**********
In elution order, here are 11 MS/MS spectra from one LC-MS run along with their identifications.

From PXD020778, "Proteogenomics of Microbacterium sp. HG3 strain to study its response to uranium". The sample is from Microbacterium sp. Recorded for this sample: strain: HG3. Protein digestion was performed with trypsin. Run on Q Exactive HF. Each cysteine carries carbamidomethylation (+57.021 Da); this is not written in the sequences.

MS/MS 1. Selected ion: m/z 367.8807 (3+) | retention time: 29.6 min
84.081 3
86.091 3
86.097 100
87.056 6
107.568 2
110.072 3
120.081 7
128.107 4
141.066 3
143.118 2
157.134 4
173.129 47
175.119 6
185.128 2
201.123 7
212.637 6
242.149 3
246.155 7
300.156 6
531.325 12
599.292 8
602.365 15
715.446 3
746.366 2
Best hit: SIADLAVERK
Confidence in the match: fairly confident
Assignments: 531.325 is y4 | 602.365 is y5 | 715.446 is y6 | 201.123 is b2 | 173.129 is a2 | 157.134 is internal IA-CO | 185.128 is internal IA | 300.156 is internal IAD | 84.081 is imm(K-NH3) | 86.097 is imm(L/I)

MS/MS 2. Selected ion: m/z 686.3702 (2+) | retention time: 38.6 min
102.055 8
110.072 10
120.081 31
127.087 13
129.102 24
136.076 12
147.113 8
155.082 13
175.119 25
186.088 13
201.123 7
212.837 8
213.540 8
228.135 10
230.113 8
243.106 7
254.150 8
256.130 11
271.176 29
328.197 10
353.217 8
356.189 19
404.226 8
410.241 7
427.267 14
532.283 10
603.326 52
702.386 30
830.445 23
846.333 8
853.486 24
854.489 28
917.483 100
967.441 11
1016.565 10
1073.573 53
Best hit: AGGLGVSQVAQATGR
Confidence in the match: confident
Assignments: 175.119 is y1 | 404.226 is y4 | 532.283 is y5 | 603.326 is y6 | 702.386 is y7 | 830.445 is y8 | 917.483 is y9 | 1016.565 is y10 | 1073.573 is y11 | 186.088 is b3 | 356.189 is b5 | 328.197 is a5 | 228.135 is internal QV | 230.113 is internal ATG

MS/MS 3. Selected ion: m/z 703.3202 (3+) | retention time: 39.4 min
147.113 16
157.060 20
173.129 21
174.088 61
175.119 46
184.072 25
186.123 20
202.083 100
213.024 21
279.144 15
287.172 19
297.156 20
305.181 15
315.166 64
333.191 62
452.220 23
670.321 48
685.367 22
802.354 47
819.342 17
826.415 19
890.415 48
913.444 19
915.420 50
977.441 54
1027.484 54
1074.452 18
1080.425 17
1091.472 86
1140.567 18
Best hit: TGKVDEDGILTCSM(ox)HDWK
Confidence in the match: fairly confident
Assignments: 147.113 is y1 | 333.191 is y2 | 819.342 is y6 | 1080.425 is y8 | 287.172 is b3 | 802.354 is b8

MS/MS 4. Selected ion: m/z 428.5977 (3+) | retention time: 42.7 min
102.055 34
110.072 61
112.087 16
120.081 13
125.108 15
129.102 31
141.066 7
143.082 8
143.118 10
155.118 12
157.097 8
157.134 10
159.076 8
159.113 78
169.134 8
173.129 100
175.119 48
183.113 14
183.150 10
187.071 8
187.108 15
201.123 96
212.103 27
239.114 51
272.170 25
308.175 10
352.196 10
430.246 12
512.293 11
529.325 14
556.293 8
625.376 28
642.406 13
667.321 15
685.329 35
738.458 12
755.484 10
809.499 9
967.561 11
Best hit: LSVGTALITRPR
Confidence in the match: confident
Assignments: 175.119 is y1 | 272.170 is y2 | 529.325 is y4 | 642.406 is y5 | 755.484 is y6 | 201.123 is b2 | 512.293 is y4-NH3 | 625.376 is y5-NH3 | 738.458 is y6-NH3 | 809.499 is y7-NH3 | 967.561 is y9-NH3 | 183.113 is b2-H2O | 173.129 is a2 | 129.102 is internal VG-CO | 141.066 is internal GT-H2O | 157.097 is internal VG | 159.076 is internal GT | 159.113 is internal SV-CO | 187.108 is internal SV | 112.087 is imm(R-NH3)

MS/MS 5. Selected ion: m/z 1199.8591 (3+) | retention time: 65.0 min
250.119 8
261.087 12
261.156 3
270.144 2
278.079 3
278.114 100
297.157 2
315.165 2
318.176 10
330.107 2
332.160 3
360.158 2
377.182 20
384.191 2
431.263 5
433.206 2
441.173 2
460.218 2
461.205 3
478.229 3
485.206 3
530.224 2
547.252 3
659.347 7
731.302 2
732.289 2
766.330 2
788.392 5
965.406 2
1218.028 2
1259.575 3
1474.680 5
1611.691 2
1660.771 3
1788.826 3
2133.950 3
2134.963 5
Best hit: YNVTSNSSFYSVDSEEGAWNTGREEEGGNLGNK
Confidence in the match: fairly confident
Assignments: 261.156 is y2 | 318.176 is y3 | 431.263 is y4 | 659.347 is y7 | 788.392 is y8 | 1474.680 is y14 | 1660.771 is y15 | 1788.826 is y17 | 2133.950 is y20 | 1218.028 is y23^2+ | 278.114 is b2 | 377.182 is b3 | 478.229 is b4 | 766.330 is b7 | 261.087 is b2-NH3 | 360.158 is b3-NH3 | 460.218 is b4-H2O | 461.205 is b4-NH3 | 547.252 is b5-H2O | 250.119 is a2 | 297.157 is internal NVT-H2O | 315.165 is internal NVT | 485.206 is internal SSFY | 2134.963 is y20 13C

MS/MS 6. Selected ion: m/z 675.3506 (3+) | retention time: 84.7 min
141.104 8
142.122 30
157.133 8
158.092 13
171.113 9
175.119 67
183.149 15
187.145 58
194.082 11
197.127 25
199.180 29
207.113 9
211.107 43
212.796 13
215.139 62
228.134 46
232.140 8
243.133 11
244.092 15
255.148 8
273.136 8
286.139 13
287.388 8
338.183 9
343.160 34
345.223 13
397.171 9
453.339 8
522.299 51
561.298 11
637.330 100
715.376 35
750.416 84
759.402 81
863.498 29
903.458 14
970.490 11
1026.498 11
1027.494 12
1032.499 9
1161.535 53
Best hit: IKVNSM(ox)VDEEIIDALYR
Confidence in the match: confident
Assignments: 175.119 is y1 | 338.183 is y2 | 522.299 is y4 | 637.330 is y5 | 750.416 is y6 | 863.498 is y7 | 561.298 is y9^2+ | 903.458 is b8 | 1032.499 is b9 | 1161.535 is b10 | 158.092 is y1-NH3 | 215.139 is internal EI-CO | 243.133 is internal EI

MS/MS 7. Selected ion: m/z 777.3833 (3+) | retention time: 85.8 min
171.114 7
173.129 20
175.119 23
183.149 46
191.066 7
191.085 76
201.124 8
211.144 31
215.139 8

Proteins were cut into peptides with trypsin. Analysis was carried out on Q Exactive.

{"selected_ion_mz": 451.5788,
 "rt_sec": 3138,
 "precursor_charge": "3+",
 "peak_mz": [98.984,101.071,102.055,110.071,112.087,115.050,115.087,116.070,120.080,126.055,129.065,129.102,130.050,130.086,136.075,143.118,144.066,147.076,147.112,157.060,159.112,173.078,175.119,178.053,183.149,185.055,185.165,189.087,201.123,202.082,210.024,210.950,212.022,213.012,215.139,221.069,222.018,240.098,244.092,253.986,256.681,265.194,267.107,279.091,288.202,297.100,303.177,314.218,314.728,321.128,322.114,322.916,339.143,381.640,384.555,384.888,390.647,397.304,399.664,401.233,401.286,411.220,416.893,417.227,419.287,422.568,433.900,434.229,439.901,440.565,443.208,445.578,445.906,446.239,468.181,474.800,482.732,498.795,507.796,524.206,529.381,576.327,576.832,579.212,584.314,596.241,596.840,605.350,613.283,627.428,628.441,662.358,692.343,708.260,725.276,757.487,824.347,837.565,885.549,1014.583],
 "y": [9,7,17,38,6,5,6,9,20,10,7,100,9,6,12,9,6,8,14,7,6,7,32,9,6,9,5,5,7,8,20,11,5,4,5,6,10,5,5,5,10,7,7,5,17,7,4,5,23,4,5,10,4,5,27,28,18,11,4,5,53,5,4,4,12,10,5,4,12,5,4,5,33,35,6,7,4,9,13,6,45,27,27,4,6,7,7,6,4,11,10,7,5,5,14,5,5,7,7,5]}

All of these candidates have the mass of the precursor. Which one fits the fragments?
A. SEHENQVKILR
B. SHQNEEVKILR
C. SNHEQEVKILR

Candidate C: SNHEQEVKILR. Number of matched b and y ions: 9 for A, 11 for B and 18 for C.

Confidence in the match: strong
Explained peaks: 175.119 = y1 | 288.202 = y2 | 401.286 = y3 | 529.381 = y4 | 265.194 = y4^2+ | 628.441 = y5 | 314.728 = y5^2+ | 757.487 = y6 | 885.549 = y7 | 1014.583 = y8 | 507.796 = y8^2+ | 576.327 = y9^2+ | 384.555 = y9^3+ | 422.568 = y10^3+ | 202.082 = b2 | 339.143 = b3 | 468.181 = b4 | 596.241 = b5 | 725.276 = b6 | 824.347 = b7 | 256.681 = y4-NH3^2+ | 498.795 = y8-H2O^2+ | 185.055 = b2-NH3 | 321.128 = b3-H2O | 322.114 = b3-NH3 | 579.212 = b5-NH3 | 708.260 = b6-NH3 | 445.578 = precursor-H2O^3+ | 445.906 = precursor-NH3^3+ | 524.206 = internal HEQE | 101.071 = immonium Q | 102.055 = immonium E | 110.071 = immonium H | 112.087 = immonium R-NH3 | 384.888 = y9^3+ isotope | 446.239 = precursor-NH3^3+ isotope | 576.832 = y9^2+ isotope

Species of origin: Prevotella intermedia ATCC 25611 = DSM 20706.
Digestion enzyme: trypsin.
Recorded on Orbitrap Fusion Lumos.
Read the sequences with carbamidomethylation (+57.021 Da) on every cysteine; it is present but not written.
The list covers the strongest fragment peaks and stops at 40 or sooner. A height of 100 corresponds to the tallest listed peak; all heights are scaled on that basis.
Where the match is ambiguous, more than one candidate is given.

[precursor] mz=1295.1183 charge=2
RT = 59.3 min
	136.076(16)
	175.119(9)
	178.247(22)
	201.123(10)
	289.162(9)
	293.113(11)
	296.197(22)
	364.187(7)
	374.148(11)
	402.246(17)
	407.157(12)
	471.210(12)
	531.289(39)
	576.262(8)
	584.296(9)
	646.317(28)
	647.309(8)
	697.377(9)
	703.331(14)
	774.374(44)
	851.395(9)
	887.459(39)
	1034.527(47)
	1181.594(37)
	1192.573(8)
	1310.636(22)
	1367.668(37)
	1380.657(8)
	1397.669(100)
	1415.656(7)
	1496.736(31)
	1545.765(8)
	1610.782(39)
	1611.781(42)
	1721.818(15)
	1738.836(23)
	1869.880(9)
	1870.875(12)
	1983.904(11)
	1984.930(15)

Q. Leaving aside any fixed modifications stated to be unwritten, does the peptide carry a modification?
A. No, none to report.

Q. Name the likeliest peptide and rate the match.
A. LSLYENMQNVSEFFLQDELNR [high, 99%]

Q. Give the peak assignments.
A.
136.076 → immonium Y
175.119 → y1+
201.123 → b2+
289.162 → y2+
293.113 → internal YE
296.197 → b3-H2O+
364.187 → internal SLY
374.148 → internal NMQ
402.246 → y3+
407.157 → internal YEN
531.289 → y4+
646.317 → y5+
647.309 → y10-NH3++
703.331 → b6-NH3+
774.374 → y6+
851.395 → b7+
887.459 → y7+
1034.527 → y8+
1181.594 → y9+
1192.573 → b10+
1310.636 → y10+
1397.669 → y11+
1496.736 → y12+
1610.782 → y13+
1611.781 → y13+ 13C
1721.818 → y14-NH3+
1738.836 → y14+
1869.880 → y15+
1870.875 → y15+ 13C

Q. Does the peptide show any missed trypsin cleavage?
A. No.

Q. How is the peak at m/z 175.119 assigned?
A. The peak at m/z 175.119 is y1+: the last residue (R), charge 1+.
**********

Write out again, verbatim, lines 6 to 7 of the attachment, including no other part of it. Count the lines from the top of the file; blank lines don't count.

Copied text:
86.097 100
87.056 6